Adding an Accounting Component to a Computer-Based Interdisciplinary Exercise: Descriptive Results

By Bovinet, James W.; McVay, Gloria | Academy of Educational Leadership Journal, January 2005 | Go to article overview

Adding an Accounting Component to a Computer-Based Interdisciplinary Exercise: Descriptive Results


Bovinet, James W., McVay, Gloria, Academy of Educational Leadership Journal


ABSTRACT

Educators and accreditation organizations have recently been extolling the value of interdisciplinary education in business. Often, students work in a single-major vacuum and do not see the inevitable working relationships that are established within a company. Interdisciplinary experiential exercises are one way to show students what other majors "bring to the table" in terms of skill sets and complementary information.

The exercise detailed in this paper began 10 years ago. Marketing, advertising, and public relations classes joined to participate in a computer-based business simulation. In time, it became obvious that the students involved had little understanding of the accounting procedures that form the structure of a business. Building financial statements for a viable business plan was an exercise in futility. The program needed to add an accounting component.

The simulation exercise described in this paper incorporates a number of suggested learning strategies. This paper details the experiences gained when an accounting component was added to an interdisciplinary simulation that previously incorporated marketing, public relations, and advertising students. Some of the background material and results of the first ten years are provided (prior to adding the accounting component), but the focus is on the benefits realized when adding the accounting component in the eleventh year. The objective is to provide accounting instructors with a case study of an interdisciplinary teaching experience, to show how simulations and small group work might facilitate this process of integrating accounting into such an experience, and to provide an overview of a working model.

This paper also details the pedagogical theories underpinning such an endeavor. The advantages for the accounting majors are detailed. In addition, procedural issues are addressed allowing any accounting educator to devise a similar exercise.

INTRODUCTION

Several important themes have converged in recent years to impact the landscape of accounting education: the demand for student core competencies that extend beyond the mechanics of accounting to include communication skills, problem solving and critical thinking skills, and social interaction skills (www.AICPA.org); the introduction and widespread adoption of instructional technologies (Leidner & Jarvenpaa, 1995; Massy & Zemsky, 1995; Chickering & Ehrmann, 1996; Butler & Mautz, 1996; Hagen et al, 1997; Hein & Stalcup, 2001; Karakaya et al., 2001; Rankin & Hoass, 2001; Basile & D'Aquila 2002; Milliken & Barnes, 2002; Parikh & Verma, 2002); and a focus on what constitutes "good practice" in undergraduate education (Chickering & Gamson, 1987; Newlin & Wang, 2002). This paper presents some ideas on how a computer-based, interdisciplinary exercise can be used to leverage good practices in accounting education and improve core competencies of undergraduate accounting students.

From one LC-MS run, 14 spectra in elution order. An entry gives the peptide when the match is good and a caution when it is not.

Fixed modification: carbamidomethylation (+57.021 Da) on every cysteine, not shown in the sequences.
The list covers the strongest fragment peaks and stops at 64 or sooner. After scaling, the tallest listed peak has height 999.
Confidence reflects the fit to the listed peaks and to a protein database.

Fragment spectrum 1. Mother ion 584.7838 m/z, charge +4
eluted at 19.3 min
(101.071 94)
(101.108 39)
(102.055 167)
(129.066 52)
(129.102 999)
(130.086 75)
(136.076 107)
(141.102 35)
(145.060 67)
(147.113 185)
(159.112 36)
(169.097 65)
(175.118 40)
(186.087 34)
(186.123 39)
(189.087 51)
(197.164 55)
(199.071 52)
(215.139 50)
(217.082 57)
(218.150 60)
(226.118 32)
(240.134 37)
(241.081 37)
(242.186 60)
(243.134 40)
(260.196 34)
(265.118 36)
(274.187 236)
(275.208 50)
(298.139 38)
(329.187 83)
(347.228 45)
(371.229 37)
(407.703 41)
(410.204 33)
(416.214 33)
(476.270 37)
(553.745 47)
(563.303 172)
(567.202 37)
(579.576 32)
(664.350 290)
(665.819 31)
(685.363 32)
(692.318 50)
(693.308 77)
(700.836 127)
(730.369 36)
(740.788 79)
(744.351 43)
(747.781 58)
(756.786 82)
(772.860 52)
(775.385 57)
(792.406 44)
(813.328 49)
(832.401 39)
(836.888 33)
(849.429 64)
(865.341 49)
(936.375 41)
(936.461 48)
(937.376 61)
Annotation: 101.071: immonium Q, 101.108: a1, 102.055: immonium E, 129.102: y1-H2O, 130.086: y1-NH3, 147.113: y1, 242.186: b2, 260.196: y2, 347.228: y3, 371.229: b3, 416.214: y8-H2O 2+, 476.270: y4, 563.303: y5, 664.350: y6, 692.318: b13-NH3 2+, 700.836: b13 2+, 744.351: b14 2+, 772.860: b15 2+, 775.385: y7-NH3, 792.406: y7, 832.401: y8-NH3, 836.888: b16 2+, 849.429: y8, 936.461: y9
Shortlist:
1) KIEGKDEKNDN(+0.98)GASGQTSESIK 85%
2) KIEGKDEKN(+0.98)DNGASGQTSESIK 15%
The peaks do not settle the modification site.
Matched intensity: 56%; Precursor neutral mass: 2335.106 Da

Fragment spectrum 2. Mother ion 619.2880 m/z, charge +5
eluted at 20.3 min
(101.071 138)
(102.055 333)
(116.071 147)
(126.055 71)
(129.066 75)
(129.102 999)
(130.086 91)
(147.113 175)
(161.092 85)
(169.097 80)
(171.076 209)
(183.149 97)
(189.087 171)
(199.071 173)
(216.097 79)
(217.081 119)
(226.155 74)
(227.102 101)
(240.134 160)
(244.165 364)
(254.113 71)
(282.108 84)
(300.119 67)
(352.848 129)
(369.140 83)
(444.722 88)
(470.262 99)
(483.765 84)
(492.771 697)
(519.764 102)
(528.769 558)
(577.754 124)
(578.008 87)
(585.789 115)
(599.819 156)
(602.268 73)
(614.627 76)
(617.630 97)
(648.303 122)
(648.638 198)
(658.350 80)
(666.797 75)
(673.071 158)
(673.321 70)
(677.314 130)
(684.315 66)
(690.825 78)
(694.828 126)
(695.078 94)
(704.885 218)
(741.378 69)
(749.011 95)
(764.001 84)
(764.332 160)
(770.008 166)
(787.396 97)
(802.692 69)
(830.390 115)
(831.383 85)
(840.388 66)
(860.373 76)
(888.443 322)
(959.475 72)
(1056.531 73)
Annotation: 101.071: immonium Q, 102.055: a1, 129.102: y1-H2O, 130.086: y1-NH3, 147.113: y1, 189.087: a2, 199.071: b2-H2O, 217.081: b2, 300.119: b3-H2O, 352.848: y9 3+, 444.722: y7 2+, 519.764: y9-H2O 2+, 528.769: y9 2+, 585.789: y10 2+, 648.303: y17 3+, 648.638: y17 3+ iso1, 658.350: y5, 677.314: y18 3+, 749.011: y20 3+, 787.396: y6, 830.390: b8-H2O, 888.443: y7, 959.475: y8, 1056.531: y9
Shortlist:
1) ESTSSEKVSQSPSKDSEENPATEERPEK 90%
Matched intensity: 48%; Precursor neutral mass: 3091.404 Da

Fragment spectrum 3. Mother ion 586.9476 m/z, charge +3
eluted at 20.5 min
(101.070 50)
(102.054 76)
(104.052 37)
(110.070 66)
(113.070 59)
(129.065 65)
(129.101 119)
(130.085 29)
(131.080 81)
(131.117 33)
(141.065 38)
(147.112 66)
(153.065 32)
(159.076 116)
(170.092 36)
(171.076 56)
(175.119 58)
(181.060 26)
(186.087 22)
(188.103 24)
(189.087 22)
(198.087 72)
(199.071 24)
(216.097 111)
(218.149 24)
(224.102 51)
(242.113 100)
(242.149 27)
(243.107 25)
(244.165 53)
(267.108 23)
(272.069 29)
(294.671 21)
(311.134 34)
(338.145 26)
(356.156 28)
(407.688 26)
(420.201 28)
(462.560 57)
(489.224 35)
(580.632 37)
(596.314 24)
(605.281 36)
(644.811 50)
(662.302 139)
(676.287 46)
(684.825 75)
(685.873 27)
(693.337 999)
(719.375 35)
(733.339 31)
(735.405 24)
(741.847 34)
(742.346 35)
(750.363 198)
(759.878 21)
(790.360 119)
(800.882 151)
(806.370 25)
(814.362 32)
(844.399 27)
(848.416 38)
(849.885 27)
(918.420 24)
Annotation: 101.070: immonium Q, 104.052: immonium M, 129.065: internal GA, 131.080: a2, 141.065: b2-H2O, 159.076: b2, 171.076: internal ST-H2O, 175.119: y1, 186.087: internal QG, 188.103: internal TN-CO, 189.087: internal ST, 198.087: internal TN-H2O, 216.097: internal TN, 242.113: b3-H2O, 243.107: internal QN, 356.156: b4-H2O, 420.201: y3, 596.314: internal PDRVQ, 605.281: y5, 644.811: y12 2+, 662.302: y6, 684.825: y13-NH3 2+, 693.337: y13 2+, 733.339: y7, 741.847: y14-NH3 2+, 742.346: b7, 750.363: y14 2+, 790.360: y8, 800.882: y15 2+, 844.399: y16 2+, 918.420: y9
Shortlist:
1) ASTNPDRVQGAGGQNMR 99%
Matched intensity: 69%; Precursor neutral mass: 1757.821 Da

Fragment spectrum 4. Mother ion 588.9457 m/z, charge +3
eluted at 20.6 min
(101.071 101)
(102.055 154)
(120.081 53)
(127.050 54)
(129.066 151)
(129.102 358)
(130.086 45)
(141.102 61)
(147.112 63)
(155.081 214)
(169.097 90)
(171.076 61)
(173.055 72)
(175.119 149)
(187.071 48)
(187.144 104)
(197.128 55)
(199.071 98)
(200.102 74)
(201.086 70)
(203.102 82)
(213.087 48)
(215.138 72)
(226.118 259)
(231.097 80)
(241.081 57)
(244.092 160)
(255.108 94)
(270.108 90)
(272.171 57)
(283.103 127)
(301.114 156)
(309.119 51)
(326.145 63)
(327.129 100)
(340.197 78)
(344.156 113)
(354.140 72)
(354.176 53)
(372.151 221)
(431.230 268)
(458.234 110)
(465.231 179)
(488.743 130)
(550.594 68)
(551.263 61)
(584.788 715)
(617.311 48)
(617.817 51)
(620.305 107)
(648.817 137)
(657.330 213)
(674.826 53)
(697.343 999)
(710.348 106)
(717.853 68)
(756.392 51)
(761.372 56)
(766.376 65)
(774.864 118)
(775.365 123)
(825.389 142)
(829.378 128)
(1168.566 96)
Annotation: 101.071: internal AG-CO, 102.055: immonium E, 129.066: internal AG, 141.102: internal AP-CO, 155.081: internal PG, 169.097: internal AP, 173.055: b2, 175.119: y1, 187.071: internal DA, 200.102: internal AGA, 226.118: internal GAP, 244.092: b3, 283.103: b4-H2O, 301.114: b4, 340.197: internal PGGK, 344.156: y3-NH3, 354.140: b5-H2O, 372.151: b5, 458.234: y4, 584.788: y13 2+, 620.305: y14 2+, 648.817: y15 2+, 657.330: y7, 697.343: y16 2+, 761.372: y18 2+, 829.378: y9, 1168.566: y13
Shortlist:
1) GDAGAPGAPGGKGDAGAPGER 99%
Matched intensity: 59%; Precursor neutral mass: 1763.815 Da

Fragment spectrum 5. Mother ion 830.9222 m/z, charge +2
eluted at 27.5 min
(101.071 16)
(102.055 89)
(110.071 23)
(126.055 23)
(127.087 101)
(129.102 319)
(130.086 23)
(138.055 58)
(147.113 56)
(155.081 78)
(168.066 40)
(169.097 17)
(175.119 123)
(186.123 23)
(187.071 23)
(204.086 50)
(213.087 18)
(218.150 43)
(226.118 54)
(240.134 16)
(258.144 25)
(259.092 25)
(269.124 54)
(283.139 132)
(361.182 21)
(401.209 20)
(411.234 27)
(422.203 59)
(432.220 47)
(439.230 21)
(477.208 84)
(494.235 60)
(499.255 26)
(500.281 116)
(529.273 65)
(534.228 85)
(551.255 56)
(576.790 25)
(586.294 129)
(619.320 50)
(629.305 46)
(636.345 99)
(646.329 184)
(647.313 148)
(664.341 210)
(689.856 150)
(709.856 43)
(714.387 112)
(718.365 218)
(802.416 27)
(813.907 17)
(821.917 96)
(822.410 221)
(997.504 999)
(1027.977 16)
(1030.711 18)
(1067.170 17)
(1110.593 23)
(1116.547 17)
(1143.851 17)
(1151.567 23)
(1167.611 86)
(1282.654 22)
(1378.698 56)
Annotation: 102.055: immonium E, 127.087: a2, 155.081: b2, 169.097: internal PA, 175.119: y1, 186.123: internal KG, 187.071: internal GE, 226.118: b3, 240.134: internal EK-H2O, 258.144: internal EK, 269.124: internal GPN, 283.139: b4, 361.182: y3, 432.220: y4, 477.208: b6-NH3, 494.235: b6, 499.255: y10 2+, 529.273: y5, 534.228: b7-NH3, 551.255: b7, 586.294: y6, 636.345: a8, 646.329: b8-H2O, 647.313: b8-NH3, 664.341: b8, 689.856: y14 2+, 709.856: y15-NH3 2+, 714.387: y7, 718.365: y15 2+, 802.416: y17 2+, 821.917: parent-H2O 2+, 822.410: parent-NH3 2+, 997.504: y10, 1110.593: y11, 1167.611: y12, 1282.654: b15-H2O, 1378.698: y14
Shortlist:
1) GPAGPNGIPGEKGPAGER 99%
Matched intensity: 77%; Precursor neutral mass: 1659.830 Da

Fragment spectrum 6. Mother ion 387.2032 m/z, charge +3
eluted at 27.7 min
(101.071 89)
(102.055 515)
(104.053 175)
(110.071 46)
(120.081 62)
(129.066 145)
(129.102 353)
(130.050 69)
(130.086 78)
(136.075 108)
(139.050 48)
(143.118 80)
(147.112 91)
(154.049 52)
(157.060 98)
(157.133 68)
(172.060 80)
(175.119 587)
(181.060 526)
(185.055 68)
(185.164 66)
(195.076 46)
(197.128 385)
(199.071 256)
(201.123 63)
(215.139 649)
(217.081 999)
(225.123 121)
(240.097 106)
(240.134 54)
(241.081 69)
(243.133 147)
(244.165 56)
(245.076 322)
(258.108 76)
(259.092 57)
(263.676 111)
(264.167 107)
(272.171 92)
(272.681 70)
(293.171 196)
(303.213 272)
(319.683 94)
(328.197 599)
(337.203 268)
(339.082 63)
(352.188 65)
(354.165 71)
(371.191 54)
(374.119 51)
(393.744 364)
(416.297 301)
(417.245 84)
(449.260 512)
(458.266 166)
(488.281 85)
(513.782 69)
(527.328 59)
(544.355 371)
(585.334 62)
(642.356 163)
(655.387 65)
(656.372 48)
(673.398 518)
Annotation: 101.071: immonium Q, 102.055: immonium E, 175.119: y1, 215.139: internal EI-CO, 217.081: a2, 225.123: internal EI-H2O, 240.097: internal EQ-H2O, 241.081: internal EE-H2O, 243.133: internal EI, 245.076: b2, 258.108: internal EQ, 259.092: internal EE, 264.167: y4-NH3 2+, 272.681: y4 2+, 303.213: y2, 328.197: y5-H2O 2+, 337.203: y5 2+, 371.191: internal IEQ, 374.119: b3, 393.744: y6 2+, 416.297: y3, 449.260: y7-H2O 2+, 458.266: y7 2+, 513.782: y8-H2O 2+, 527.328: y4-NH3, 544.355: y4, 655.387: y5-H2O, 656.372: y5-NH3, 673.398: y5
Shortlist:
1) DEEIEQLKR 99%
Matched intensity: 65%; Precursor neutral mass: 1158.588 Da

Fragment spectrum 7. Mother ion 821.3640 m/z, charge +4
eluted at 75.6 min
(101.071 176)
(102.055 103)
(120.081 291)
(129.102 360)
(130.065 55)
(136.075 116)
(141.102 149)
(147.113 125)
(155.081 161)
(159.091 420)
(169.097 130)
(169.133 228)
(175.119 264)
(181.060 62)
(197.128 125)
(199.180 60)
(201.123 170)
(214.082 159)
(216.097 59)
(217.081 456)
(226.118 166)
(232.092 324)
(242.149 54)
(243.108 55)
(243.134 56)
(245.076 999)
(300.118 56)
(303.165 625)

One of the objectives of accounting educators is to supply job-ready accounting graduates who possess a skill set demanded by the profession. This objective is addressed by identifying core skills and by formulating strategies to develop well-equipped students. Subsequent to the 1989 Accounting Education Change Commission (AECC) report, accounting educators have been striving to address these changing needs within the accounting curriculum. At the same time, instructional technology has entered the educational arena, providing opportunities to enhance the undergraduate experience through a wider array of learning media.

In 1916, John Dewey wrote in Democracy and Education that education should be alive and involved. He believed that knowledge is linked to experience but that mere activity does not constitute experience. In other words, learning has both passive (learning the connections) and active (learning the consequences) components. …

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